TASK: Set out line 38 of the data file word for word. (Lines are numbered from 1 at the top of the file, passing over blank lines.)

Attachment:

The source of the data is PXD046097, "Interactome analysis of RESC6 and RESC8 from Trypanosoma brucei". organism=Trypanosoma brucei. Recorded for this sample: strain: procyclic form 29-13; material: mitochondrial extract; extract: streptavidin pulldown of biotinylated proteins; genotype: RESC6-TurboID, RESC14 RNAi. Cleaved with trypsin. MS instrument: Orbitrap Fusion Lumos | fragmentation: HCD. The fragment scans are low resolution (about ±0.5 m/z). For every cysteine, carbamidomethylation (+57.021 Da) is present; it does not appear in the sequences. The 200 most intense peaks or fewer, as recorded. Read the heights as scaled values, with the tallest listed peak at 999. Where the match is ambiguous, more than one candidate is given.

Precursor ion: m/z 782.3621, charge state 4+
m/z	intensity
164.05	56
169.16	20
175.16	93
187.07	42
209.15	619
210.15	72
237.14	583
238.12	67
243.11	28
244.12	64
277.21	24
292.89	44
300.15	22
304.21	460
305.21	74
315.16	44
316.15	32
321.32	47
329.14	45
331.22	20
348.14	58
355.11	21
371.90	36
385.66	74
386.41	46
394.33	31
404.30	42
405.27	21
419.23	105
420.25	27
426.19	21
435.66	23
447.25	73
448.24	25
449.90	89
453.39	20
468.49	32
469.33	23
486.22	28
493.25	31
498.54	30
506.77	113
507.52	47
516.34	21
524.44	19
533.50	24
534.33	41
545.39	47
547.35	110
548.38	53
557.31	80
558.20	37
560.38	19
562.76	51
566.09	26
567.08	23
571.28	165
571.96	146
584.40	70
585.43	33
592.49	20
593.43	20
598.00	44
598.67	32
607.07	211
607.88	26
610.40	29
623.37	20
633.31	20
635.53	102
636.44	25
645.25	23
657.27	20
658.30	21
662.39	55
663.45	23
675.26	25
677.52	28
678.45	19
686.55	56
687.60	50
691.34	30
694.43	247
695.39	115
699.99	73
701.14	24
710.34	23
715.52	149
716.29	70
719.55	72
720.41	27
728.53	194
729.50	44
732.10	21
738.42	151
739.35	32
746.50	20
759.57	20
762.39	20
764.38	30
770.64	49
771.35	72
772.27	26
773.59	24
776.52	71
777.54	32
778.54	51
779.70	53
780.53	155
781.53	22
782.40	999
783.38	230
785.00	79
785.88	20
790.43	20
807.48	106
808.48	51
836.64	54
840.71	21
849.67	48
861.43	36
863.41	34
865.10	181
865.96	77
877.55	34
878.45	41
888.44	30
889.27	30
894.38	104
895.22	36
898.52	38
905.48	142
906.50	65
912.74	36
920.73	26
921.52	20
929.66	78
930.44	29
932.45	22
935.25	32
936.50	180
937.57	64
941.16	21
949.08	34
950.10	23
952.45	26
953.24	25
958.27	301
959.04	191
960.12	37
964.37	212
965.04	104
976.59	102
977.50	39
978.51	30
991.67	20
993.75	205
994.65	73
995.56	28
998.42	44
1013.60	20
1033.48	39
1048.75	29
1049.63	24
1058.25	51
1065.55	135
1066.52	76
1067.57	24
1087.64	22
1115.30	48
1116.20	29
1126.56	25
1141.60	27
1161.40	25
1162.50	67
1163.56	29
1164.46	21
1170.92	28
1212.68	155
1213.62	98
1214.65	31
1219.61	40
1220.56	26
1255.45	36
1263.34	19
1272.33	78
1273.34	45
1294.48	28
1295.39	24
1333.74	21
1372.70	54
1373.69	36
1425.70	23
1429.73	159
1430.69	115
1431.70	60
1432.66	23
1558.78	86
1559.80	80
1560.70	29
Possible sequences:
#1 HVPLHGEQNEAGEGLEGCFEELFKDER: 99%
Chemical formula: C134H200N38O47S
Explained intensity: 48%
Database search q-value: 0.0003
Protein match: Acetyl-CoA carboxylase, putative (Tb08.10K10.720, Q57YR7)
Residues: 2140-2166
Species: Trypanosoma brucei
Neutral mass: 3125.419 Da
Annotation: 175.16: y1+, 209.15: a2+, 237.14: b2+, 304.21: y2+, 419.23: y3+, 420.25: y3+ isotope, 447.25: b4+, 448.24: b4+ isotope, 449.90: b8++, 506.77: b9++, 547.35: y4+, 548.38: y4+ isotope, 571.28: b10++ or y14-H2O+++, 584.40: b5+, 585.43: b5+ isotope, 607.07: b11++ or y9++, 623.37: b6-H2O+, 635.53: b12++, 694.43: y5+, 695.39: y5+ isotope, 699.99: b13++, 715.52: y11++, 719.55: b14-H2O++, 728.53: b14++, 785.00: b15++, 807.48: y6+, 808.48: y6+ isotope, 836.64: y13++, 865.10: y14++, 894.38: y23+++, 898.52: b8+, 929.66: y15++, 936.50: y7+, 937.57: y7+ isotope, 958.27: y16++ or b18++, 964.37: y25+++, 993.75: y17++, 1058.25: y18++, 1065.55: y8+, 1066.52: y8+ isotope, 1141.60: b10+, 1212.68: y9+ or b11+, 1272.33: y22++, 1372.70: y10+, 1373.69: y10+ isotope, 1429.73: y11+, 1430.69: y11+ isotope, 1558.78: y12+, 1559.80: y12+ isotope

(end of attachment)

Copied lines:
449.90	89